What these two ideas have in common is that they had political support, which enabled them to monopolise debate. Scientists are just as prone as anybody else to “confirmation bias”, the tendency we all have to seek evidence that supports our favoured hypothesis and dismiss evidence that contradicts it—as if we were counsel for the defence. It’s tosh that scientists always try to disprove their own theories, as they sometimes claim, and nor should they. But they do try to disprove each other’s. Science has always been decentralised, so Professor Smith challenges Professor Jones’s claims, and that’s what keeps science honest.
What went wrong with Lysenko and dietary fat was that in each case a monopoly was established. Lysenko’s opponents were imprisoned or killed. Nina Teicholz’s book The Big Fat Surprise shows in devastating detail how opponents of Ancel Keys’s dietary fat hypothesis were starved of grants and frozen out of the debate by an intolerant consensus backed by vested interests, echoed and amplified by a docile press. ...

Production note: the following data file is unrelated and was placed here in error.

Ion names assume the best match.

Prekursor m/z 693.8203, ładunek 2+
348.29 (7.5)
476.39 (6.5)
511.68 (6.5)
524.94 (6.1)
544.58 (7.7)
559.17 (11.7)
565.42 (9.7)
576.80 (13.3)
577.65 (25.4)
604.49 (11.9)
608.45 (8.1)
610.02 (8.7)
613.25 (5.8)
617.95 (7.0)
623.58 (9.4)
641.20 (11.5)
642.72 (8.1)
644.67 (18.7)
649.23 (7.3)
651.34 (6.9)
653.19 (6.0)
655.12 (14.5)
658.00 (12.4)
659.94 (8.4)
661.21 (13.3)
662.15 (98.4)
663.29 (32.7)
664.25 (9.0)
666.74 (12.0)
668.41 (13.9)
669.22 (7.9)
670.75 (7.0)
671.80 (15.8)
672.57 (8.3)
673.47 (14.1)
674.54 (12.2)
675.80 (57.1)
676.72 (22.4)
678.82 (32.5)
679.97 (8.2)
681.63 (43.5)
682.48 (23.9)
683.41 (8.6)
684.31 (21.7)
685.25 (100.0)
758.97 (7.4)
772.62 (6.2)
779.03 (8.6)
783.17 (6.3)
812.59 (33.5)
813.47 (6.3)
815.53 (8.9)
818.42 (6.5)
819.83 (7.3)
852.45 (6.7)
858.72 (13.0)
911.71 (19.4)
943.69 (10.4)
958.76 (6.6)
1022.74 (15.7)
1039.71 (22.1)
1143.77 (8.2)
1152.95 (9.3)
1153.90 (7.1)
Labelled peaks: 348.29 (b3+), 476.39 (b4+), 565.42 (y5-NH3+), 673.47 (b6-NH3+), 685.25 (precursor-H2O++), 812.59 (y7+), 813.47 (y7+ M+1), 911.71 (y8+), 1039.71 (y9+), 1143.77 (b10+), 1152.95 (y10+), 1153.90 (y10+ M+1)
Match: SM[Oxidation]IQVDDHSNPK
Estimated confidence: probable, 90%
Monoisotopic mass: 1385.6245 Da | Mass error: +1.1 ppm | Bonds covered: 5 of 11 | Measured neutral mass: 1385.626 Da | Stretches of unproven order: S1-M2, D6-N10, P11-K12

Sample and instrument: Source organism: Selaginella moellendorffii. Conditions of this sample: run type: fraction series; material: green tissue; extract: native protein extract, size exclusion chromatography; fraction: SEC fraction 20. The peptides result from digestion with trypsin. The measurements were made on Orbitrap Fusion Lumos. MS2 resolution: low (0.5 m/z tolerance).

Cheerleaders for alarm
This is precisely what has happened with the climate debate and it is at risk of damaging the whole reputation of science. "
"Anyone who applies for an original or renewal driver license must meet the department's visual acuity (vision) screening standard. The DMV's vision screening standard is:
20/40 with both eyes tested together, and
20/40 in one eye and at least, 20/70 in the other eye...
Drivers With Monovision
Monovision is one eye treated or untreated for distance by surgery or contact lenses, and one eye treated or untreated for close-up vision. If you have monovision, you may not be able to meet the DMV's vision screening standard."
There is some indication elsewhere on the CA site that you may be able to work around that with an eye doctor's help and a driving test:
"Monovision - If you have monovision (one eye corrected for distance vision and one eye treated or untreated for close-up vision) and DMV has no record of your vision condition, the DMV employee will give you a Report of Vision Examination (DL 62) and ask you to see your vision specialist. When you return with your completed DL 62, you will be asked to take a Supplemental Driving Performance Evaluation (driving test) to determine if you can drive safely."
What people are more likely to do do in that case is simply wear correction to the DMV vision test to correct for distance vision (which though of course leads to a restriction on the driver's license requiring wearing that correction for driving if you wish to follow the law, regardless of whether your eye doctor considers your vision to good enough to drive safely without correction).